This equation calculates the present value of the payments in the agreement, ultimately aiming to understand the payments made and received based on default risk. Of course, estimating default probability can be done using various models.

The default probability is inherently complex to arrive at accurately. Therefore, there are various ways this can be calculated. For example, many models that calculate bankruptcy risk use metrics such as the Altman Z-score.

Further, the CDS spread can be calculated using the formula below, which considers default probability and discounts cash flows, as included and explained in the same white paper.

These formulas can be adapted to a naked CDS transaction by including the fact that the investor is not exposed to the risk of the underlying asset defaulting. Therefore, the payments made to the investor are already null in case of default or otherwise.

Advantages and Disadvantages

Naked credit default swaps allow market participants to speculate on a borrower's creditworthiness and their ability to make payments or default. These swaps allow investors to make investment decisions based on forecasts and perceptions.

However, there has been much discussion about the issues associated with this financial instrument.


As established before, purchasers of naked CDSs can effectively short a borrower's credit. This flexibility should, in theory, create a more efficient market as investors in such positions create liquidity and hence reduce the lags associated with fair value delivery. 

This means that markets react more quickly to changes and correct fair value. 

For example, suppose a recent analysis indicates that a borrower's credit default risk has increased. In that case, market participants can react quickly and make investment decisions influencing the price to correct fair value.

Hence, market inefficiencies can be addressed in a shorter time frame. Even so, naked CDSs are controversial due to the ethics/moral issues associated with such a position.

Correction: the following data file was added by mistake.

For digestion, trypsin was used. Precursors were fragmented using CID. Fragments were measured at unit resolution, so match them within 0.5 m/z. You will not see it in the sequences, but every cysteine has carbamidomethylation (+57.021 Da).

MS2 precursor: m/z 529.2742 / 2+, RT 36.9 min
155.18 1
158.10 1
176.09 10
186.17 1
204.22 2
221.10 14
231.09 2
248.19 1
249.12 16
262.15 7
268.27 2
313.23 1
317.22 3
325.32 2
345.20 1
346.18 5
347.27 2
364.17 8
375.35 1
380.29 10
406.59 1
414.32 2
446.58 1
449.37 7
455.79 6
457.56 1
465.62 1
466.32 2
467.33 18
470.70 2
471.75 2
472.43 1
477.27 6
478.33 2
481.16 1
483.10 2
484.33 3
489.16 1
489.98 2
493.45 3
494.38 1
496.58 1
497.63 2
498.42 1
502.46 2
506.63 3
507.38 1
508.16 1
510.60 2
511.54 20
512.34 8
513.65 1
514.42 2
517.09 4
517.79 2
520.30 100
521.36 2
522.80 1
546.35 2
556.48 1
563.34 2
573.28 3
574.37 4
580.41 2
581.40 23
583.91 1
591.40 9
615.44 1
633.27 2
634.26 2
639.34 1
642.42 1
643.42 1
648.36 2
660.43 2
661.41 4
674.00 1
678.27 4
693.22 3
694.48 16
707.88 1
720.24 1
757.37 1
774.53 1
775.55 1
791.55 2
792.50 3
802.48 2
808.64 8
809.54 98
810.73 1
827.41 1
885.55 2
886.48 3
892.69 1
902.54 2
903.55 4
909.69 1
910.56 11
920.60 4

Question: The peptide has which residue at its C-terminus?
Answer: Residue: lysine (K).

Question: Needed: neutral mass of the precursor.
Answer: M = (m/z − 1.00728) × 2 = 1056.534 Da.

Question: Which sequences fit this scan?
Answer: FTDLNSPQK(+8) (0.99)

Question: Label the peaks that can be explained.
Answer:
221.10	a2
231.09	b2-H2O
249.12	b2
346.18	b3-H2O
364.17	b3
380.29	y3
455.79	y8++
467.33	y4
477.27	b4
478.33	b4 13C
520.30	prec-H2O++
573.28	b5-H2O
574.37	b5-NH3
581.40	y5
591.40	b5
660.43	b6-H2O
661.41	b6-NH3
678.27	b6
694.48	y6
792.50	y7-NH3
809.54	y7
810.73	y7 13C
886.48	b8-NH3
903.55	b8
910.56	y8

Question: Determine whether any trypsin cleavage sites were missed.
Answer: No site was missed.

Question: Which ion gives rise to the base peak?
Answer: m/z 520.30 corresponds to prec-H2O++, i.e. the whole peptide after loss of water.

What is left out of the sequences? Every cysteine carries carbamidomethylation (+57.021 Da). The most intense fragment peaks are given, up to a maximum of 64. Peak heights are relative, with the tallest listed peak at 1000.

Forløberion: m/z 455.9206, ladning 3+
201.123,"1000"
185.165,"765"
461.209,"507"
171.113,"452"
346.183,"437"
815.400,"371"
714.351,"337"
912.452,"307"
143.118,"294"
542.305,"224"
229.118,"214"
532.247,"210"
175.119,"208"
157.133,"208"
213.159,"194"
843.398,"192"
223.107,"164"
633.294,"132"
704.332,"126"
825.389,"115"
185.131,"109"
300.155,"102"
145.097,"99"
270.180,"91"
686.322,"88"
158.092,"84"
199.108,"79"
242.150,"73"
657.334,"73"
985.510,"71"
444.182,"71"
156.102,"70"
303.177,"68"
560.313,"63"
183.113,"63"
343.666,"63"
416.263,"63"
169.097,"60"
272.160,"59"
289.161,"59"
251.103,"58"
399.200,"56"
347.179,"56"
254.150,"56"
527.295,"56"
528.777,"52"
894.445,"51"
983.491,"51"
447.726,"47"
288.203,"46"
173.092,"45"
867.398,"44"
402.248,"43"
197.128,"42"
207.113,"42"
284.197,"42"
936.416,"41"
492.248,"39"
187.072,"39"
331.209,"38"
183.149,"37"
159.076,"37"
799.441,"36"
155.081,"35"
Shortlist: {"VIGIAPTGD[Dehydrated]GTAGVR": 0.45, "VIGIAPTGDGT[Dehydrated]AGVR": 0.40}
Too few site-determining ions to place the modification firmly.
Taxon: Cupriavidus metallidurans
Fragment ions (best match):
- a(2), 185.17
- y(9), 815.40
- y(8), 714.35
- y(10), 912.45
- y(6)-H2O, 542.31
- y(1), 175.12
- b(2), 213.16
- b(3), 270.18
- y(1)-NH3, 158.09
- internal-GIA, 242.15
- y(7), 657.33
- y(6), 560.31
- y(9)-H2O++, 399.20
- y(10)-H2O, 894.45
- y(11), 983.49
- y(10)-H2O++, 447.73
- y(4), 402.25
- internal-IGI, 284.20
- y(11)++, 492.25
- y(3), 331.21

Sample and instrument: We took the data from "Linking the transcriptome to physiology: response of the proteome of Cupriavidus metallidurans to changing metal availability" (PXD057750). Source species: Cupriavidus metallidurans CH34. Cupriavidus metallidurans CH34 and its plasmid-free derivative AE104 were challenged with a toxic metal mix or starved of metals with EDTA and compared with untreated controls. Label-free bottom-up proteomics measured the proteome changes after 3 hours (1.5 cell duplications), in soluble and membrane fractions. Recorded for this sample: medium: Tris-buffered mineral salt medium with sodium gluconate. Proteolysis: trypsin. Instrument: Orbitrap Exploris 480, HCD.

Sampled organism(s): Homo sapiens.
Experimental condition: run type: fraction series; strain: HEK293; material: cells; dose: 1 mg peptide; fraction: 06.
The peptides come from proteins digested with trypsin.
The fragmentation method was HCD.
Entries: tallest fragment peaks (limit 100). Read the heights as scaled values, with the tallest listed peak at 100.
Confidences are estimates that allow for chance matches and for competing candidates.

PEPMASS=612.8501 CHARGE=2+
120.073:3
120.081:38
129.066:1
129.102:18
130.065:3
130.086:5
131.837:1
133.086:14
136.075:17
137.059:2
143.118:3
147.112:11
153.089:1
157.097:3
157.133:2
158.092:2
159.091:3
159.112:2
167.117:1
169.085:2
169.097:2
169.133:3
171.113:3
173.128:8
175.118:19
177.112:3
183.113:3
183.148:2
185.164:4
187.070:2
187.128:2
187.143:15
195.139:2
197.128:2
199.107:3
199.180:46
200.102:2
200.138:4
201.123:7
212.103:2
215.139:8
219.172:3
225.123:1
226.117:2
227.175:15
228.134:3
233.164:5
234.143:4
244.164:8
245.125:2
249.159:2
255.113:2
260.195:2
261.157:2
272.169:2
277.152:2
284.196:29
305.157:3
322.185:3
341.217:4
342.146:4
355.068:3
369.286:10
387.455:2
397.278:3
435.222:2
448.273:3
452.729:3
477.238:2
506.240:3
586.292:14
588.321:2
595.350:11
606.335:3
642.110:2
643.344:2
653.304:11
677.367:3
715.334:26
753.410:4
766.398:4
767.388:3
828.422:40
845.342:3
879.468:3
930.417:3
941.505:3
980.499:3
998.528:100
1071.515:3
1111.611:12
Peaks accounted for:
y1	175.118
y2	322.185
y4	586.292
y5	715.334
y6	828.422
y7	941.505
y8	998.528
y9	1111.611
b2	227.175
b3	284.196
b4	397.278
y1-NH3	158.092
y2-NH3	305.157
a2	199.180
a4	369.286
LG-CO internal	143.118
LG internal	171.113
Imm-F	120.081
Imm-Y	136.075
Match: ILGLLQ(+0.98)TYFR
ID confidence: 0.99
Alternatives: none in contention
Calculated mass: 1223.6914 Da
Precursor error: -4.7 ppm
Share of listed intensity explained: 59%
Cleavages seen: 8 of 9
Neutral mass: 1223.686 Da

Let's consider a scenario where there is a shift in market sentiment. Recent news and financial balance sheets have indicated that a firm's creditworthiness has fallen drastically, and there is little tailwind suggesting that the firm can establish a stronger financial position in the future. 

This means that the firm is likely to miss its obligated bond payments. 

Unsurprisingly, retail investors and hedge funds would recognize such an opportunity and react quickly to purchase naked CDSs. Moreover, since they do not own the underlying asset, they have a comparatively low-risk position than other investors who own the buy and only need to pay a small premium for a likely large payout. 

Therefore, there is a strong incentive for such positions because of the risk-return ratio. Thus, the market becomes dominated by buyers of the firm's credit default swaps, and, in comparison, there aren't as many sellers.

This is imperative to recognize as a problem, as the individuals bearing the risk of credit default are fewer than those that need to be reimbursed. Moreover, this mismatched market structure increases the likelihood of the underlying firm defaulting due to reasons soon to be discussed. 

However, this would not be the case if this market was regulated to only investors with an existing position in the asset. Hence, the number of buyers would only be limited to individuals with direct exposure to default risk.

Due to the effects, naked CDSs can have on the financial system; regulation has been introduced in many countries like the EU, where a naked CDS position was banned.

Why is the purchase of a naked CDS being restricted?

Although a naked CDS provides investors with flexibility and opportunity, there has been a lot of debate on its ethicality. However, investors and individuals alike need to ask themselves if such practice should be restricted, as the nature of a naked CDS is complex.

One of the leading issues in discussion regarding naked CDSs is moral hazard. This refers to a situation where an individual is incentivized to take on more risk or make morally 'wrong' decisions as they are not the full bearer of the costs of the risk.

For example, purchasing a naked CDS spread is like being in a situation where a person is purchasing fire insurance on someone else's house. 

The purchaser does not have insurable interest and therefore has a financial incentive to do everything in their ability to create or influence a scenario that increases the likelihood of them being able to make a claim.

Therefore, purchasers of a naked CDS do not bear the cost of the underlying asset defaulting as they do not own it. Hence, they have an incentive to use their influence to force a default for self-benefit.

Points against allowing a naked CDS purchase are valid; however, one needs to question the costs and benefits of this position and understand the moral constructs.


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Researched and authored by Imran Husain | LinkedIn